Onward is not what I thought it would be. I assumed it would be the story of Howard Schultz, from childhood to present day, which we commonly see in books from successful business personalities. In this book, Howard Schultz gave some background on his life story but really chose to focus on a short period of time at Starbucks – really focusing in on 2007-2010. In this short period, Schultz oversaw a multitude of problems at Starbucks – responding in ways aimed at keeping Starbucks core values intact. He ultimately was extremely successful, but there were many doubters and naysayers along the way.
He paints Starbucks in an interesting light. He views it as a people company that serves coffee, not a coffee company with people – a really great viewpoint. It’s very similar to how Tony Hsieh viewed Zappos – as a customer service company that happens to sell shoes. I love this attitude as it can permeate from the top down and give large organizations a shared vision. Treat the customer right and you’ll give yourself a chance to succeed, no matter what you’re selling. Schultz reminds his employees that each interaction they have with a customer may be the only interaction that customer has with another human being all day – so making it count can help the world be a much better place while representing Starbucks in a good way as well.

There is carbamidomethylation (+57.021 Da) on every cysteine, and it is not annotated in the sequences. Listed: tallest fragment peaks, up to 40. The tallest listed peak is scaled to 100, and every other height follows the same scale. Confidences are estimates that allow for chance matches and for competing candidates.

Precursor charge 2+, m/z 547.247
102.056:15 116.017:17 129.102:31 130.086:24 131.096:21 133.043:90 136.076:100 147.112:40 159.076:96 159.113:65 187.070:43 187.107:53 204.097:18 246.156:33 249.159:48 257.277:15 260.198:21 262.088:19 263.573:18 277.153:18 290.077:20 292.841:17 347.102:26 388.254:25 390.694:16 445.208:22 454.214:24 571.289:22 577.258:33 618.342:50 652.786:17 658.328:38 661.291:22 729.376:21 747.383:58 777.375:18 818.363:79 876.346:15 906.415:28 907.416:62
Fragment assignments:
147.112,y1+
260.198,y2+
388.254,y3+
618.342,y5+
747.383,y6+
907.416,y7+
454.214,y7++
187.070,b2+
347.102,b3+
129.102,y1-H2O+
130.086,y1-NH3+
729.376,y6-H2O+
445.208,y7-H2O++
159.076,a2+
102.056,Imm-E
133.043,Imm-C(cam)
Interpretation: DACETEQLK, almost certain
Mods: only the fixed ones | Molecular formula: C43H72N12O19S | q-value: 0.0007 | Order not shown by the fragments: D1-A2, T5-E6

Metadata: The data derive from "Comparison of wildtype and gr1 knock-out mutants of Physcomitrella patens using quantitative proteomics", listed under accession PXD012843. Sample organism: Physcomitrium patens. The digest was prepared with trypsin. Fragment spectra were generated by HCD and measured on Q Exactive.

As a marketer, I found their marketing approach interesting. “Brand Sparks” aims to capitalize on subtle, surprising and rare marketing events that are linked to cultural or humanitarian issues. Offering free coffee to anyone who voted in 2008 was an example of this. Starbucks aims to avoid any self-serving messages – something that really defined their strategy during this three year period, and beyond to an extent. They were an early brand to deploy a listen-first approach on social media, as opposed to simply shouting offers and promotions on Twitter. “As long as we engaged in conversations and didn’t offer coupons, we were winning.” I love this quote.
One last thing I really enjoyed was his outlook on pursuing goals. Schultz states that pursuing short-term goals is always short-sighted when talking about declining a deal with Blizzard Entertainment to capture a young, male audience. Sticking to your principals and focusing on the long-term is what helped Starbucks dig itself out of a challenging period, and it’s a good thing to remember when you’ve been offered a lucrative short-term opportunity.
“Emotional connection is our true value proposition, not coffee.”
“Boards don’t exist to manage companies, they exist to make sure companies are well managed.”
Goodreads Rating: 3/5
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